2. Setup a client on your OP. At this stage you have to use an example callback URL (also known as the redirect_uri) e.g. also make note of client_id and client_secret.

3. Try it out by running a manual test against your OP and inspecting the resulting ID token.

Set up a new OpenID Provider

For the purpose of this tutorial, we will utilize a cloud-based identity management solution, Auth0. You can also find the guidelines for setting up:

We'll cover the basics of OpenID Provider configuration, show how Auth0 expose the underlying user profile store, and demonstrate how data can be added to their ID token.


First sign up with Auth0 or login if you already have an account.

Configure Auth0

For this exercise, skip the Auth0 onboarding tutorials and go straight to your dashboard.

Create a new application

1. Name it something meaningful

We will be connecting to a 'regular web application'.

2. Skip the 'Quick Start' and navigate to the 'Settings' tab.

Make note of the:

- Domain

- Client ID

- Client Secret

Edit these fields:

  • Add a simple description

  • In the 'Allowed Callback URLs' section add in This will be used later during the manual testing.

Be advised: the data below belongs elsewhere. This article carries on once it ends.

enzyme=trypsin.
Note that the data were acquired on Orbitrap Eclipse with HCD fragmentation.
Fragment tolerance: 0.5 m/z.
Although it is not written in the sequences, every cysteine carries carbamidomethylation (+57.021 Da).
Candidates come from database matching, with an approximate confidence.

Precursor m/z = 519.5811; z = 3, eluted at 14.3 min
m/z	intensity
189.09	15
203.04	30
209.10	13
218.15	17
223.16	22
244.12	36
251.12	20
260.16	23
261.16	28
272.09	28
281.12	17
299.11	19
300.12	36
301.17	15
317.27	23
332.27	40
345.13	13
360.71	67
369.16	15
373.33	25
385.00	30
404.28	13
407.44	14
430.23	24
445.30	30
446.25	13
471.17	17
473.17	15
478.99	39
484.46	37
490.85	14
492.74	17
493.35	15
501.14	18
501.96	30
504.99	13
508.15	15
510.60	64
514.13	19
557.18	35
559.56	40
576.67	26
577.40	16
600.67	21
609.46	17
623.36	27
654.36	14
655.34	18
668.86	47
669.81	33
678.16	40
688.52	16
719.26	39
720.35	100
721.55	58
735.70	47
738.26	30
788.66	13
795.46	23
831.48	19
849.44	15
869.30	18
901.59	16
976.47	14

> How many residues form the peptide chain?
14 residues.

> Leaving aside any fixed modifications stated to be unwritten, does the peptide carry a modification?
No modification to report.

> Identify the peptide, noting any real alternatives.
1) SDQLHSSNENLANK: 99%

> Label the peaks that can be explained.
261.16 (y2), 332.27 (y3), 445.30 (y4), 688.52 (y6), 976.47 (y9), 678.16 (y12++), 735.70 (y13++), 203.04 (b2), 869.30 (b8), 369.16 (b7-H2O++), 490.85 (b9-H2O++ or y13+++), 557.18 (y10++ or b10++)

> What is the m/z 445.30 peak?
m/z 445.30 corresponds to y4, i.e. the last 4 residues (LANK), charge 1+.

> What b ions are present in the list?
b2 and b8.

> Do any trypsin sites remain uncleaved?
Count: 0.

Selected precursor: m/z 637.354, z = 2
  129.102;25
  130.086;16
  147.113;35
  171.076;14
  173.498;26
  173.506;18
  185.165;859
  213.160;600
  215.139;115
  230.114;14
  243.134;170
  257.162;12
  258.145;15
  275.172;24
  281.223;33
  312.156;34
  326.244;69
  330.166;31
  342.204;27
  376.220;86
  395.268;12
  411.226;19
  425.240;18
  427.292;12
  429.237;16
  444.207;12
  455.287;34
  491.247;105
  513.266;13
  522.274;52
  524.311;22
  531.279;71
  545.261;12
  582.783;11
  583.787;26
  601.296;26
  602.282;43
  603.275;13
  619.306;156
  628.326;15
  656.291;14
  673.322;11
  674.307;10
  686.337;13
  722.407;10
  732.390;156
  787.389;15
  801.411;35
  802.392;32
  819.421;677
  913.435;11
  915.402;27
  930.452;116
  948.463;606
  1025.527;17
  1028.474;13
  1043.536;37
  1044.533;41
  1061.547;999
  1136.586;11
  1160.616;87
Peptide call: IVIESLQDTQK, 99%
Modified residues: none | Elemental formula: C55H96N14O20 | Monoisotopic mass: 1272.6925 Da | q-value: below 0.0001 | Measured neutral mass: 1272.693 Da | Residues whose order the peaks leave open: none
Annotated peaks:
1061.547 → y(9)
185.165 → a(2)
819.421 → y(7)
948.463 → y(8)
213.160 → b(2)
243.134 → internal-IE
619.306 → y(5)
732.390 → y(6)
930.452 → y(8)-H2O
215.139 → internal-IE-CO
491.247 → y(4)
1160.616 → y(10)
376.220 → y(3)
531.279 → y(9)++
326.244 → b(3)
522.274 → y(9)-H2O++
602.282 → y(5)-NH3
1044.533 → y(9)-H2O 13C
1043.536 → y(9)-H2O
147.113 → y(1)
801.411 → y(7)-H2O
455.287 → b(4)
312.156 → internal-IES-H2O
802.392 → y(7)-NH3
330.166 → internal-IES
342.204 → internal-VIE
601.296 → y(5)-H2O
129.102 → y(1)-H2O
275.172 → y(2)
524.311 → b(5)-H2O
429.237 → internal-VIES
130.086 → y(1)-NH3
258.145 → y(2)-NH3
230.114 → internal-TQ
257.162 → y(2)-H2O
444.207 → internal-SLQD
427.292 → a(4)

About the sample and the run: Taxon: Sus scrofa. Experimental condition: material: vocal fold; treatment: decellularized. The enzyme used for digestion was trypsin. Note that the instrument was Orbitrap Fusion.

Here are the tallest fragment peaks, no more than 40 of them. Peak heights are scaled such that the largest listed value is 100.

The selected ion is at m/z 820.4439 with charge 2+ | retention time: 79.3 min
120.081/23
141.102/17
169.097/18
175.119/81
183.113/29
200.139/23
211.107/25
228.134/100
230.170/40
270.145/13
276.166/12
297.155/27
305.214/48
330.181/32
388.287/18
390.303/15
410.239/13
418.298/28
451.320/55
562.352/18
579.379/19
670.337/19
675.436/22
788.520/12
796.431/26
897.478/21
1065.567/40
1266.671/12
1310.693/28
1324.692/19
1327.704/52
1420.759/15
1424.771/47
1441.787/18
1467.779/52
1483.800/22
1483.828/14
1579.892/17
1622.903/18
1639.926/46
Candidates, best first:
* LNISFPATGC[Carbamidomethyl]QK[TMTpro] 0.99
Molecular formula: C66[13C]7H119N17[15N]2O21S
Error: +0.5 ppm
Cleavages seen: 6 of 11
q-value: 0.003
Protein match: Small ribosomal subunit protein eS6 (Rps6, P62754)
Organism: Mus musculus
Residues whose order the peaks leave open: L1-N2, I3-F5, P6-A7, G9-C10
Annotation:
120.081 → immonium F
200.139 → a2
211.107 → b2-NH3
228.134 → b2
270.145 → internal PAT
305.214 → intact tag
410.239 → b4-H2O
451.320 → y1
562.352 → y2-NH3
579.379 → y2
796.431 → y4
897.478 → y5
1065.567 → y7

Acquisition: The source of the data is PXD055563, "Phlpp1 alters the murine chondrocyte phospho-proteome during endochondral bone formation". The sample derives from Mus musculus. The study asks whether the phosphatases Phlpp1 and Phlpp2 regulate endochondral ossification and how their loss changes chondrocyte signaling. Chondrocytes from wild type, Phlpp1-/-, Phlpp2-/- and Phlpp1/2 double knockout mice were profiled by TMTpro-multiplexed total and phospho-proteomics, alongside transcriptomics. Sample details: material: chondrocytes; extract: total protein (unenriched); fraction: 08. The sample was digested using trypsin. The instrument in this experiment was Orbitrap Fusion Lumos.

All other fields can be left at their default values.

3. Make sure your OpenID Configuration is discoverable by browsing to https://<your-auth0-domain> and checking that the following values exist (other options may sit alongside):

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2  "authorization_endpoint": "https://your-auth-endpoint/authorize",
3  "token_endpoint": "https://your-token-endpoint/token",
4  "jwks_uri": "https://your-jwks-endpoint/jwks.json",
5  "response_types_supported": ["code"],
6  "grant_types_supported": ["authorization_code"],

Set up a connection and add users

This is where Auth0 is used to store and hold user information, including PII. Before you add details about users, make sure you understand Auth0's policies around storing this information.

In 'Connections'

  • Leave Database and Username-Password-Authentication Enabled

  • Disable the Social login

In 'Users & Roles'

Create user: